Symptoms
Your skin is a helpful place to look for any signs or symptoms of melanoma. Look for new spots on the skin or for any spots that change in size, shape or color. If you see a spot on your skin that doesn’t look like any of the other spots you have, that’s a good warning sign and you should have it checked by your doctor.

Besides the appearance of any unusual moles or markings, be mindful of any changes in the feel of certain spots, such as itching. Here are some common warning signs:

  • Having a sore that does not heal.

  • Experiencing swelling or redness beyond a spot’s border.

  • Changes in the surface of a mole, where it oozes, bleeds or becomes scaly. Also if a bump or nodule appears.

Always show your doctor any areas of concern and be sure to have any areas that are difficult for you to see examined.

Skin Cancer Screening
Melanoma can often be detected early. The earlier it can be diagnosed, the better chance of success for treatment. There are several things people can do to improve the chances of early detection.

Regular Skin Cancer Screening at Home – Examine your skin once a month for any new moles or changes in existing moles. Having a familiarity with the pattern of your existing moles, freckles and other marks will help you notice any new changes.

Examinations by a Dermatologist – Routine examinations by a health care professional is especially important for those people who may be at a higher risk of melanoma, either because of a family history of it or having many moles.

Besides incorporating in-home skin cancer screenings, as well as annual screenings with a physician, there are plenty of other things you can do to protect your skin year-round. Here are 5 Ways to Help Reduce Your Skin Cancer Risk.

Diagnosing Melanoma
Should any signs of abnormal areas on the skin occur, your doctor will want to do exams and tests to determine whether it’s melanoma, some other type of skin cancer, or another type of skin condition. There are several steps that may be involved in the diagnosing melanoma, some of these may include the following:

  • Physical Exam– During the physical exam, your doctor will go over family medical history, as well as ask questions pertaining to possible risk factors, when changes in the skin took place and if any symptoms, such as itching or bleeding, occurred. This examination may also involve checking the patient’s neck, groin or underarm area to feel for any signs of enlarged lymph nodes. If your primary physician suspects melanoma or another form of skin cancer, you may be referred to a dermatologist.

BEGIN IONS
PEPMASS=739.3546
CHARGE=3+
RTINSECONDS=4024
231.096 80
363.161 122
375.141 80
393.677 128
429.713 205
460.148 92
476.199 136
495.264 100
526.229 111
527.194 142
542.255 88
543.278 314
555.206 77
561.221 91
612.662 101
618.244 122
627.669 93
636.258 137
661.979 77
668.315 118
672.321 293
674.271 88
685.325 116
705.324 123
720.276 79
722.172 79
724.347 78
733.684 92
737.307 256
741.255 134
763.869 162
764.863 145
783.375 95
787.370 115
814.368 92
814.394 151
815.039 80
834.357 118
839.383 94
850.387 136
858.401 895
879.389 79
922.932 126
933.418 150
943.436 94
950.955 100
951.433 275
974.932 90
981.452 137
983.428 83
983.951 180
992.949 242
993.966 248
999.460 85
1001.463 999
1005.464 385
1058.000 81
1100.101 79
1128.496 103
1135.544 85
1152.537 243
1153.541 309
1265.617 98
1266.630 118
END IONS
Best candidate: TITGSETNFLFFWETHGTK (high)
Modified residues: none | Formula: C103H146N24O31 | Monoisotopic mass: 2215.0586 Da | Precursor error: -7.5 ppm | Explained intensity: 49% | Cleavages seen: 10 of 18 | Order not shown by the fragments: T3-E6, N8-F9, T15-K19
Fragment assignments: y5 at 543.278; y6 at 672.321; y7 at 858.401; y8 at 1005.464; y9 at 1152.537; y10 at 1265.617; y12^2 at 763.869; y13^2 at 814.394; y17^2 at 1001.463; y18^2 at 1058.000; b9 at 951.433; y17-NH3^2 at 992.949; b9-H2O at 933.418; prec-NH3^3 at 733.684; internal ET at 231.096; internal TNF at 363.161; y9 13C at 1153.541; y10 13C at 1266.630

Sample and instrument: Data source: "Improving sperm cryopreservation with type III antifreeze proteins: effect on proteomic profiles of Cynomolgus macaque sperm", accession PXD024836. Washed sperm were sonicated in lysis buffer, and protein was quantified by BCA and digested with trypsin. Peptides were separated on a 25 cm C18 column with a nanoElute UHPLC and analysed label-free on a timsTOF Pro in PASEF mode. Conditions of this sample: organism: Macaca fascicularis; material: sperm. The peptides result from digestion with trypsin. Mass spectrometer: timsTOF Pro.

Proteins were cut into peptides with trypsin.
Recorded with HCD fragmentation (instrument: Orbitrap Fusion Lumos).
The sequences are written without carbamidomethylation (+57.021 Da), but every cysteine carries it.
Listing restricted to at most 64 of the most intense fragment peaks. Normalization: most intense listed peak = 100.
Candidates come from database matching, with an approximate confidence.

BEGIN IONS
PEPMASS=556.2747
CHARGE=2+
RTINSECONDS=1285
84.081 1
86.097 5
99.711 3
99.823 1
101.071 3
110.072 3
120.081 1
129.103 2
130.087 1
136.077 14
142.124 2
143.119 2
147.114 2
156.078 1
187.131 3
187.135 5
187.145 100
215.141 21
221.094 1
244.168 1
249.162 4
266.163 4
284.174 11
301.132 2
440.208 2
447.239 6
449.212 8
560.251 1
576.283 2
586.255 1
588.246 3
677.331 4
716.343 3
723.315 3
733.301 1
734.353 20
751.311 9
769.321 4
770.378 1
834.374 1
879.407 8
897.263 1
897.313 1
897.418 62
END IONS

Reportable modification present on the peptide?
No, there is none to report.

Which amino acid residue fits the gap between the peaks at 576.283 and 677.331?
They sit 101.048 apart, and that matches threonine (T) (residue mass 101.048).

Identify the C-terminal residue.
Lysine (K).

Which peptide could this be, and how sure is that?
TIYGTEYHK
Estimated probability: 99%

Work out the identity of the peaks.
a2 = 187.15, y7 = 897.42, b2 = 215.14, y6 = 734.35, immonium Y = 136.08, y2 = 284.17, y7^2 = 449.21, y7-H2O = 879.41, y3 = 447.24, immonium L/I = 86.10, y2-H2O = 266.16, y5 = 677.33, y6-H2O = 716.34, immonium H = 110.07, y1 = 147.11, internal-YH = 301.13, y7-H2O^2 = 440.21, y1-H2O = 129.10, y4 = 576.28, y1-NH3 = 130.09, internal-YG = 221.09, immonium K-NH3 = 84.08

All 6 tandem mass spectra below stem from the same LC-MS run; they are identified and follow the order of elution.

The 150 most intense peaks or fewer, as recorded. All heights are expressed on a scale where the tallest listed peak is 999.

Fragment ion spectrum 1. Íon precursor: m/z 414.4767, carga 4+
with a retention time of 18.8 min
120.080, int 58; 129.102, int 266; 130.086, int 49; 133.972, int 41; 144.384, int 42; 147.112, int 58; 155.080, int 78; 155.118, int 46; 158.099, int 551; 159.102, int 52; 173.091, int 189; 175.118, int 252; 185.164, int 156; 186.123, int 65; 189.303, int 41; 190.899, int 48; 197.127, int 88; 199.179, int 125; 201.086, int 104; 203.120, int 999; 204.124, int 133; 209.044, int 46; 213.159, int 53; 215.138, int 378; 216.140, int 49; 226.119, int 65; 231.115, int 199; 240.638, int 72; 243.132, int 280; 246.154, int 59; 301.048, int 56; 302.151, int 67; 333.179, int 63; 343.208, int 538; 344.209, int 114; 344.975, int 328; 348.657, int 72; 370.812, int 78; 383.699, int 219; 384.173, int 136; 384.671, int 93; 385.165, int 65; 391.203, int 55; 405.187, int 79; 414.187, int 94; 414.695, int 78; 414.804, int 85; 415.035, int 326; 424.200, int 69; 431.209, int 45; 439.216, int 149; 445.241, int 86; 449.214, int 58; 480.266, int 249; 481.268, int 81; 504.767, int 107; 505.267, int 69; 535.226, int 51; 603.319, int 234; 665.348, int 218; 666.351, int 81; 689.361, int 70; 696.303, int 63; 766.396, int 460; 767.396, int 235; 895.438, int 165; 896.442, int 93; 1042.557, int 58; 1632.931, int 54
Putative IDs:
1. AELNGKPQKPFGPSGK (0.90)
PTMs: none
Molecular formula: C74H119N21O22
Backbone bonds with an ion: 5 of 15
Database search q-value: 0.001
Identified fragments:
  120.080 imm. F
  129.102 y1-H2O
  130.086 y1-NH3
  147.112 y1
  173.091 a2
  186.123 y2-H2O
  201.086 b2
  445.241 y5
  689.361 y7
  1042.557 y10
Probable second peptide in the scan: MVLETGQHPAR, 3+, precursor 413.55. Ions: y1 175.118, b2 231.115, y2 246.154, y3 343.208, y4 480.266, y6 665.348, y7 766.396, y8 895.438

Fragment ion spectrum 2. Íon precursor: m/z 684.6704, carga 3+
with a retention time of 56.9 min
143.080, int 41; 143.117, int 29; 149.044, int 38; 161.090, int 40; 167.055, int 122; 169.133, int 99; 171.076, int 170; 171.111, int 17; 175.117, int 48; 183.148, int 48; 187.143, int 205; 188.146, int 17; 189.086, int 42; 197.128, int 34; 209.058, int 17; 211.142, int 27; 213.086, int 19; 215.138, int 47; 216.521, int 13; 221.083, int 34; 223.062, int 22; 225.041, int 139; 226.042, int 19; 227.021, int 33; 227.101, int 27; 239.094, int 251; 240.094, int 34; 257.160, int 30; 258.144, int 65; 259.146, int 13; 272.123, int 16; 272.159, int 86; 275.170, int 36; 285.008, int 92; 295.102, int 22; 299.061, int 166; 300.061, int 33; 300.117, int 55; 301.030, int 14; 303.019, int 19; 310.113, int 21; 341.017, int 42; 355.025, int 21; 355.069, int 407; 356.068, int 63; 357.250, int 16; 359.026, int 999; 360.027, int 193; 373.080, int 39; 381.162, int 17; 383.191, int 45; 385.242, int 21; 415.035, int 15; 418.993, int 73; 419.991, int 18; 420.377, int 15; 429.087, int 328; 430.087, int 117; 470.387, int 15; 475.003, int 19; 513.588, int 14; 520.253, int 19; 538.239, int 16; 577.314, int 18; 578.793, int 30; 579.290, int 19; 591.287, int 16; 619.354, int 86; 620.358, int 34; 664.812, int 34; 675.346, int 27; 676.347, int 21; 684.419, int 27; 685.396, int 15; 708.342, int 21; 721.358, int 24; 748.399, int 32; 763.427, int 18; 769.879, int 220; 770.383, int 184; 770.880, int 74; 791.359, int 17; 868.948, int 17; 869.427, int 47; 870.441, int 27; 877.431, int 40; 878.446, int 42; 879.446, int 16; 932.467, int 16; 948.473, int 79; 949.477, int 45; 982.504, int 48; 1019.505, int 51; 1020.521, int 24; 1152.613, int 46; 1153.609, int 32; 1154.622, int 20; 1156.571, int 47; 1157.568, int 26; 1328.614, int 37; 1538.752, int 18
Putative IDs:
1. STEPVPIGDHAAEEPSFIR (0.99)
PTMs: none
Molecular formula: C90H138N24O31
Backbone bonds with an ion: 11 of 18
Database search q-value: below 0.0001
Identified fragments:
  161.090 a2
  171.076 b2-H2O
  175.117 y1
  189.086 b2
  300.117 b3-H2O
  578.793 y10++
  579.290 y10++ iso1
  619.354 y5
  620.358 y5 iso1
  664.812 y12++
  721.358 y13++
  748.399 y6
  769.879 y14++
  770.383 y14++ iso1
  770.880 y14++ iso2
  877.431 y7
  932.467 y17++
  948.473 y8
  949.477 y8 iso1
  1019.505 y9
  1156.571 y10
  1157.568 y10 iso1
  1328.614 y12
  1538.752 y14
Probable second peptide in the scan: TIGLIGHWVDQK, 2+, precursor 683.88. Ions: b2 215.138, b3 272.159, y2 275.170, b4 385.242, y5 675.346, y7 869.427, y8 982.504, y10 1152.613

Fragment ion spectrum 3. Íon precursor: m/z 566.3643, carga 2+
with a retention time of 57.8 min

• Taking a Biopsy – If a doctor believes a spot may be melanoma, or possibly another type of skin cancer, they will remove a sample of skin, a biopsy, from the suspicious area to be sent to a lab for review under a microscope. Depending upon the case, there are various types of biopsies that can be performed.

  • Imaging Tests – In order to get a better picture whether the melanoma has spread, various imaging tests may be used, such as CT MRI or PET scans. These tests are usually not done for people with early stage melanoma.

  • Blood Tests – While blood tests are not used to diagnose melanoma, some blood tests may be collected before or during treatment, especially if the melanoma is advanced.

Treating Melanoma
Cancer treatment options for melanoma will vary based upon the stage and location of the melanoma, as well as other factors. Early stage melanoma may often be effectively treated with just surgery, while advanced melanomas may require other treatments. Sometimes the patient’s health care team may recommend a combination of several types of treatments.

  • Immunotherapy – This treatment involves assisting and stimulating the patient’s immune system so that it can recognize the cancer cells and effectively destroy them. There are currently several types of FDA approved immunotherapies for melanoma, such as Keytruda(Pembrolizumab).

  • Targeted Therapy-Unlike standard chemotherapy which may attack healthy cells, while going after cancer cells, targeted therapy seeks to “target” the cancer cells with various cancer drugs, while seeking to avoid damaging the patient’s non-cancerous cells.

  • Surgery – This treatment is generally the option for many types of melanomas, especially for those at an early stage.

  • Radiation – Radiation therapy emits high-energy rays, much like an x-ray, to kill cancer cells. As a treatment for melanoma, radiation may be given after surgery, such as in the area where lymph nodes were removed, or when there is a recurrence of melanoma after the surgery. Radiation therapy may also be used to relieve any symptoms caused by the spread of the melanoma, such as to the brain or bones.

  • Chemotherapy– Generally administered via an injection via a portacath into the vein or taken orally as a pill, chemotherapy treatment uses drugs to kill the cancer cells. While chemo may be used to treat more advanced forms of melanoma, it is generally not used as often as a first treatment, since the availability of newer treatments like immunotherapy and targeted cancer drugs.

Clinical Trials
Sometimes it is possible for a patient to participate in a clinical trial study involving a promising new melanoma treatment. Participating in a clinical trial may be the only way for some patients to get access to a newer treatment. Clinical trials are also a good way for doctors to find new, better options to treat particular types of cancers. In order to be considered for participation into a particular study, patients will need to match specific criteria of eligibility.

Learn more about clinical trials available with Oncology Associates.

Melanoma is a curable disease. The earlier it is diagnosed and treated the better the success for treating it. It’s important to be aware of the symptoms and risk factors and to also become mindful of screening for it on a regular basis.